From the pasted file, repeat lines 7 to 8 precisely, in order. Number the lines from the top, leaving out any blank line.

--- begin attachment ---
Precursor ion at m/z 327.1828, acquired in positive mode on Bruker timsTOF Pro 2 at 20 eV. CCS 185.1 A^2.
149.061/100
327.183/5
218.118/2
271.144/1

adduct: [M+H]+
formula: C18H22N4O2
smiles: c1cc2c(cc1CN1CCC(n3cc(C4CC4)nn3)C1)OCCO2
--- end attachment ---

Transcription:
formula: C18H22N4O2
smiles: c1cc2c(cc1CN1CCC(n3cc(C4CC4)nn3)C1)OCCO2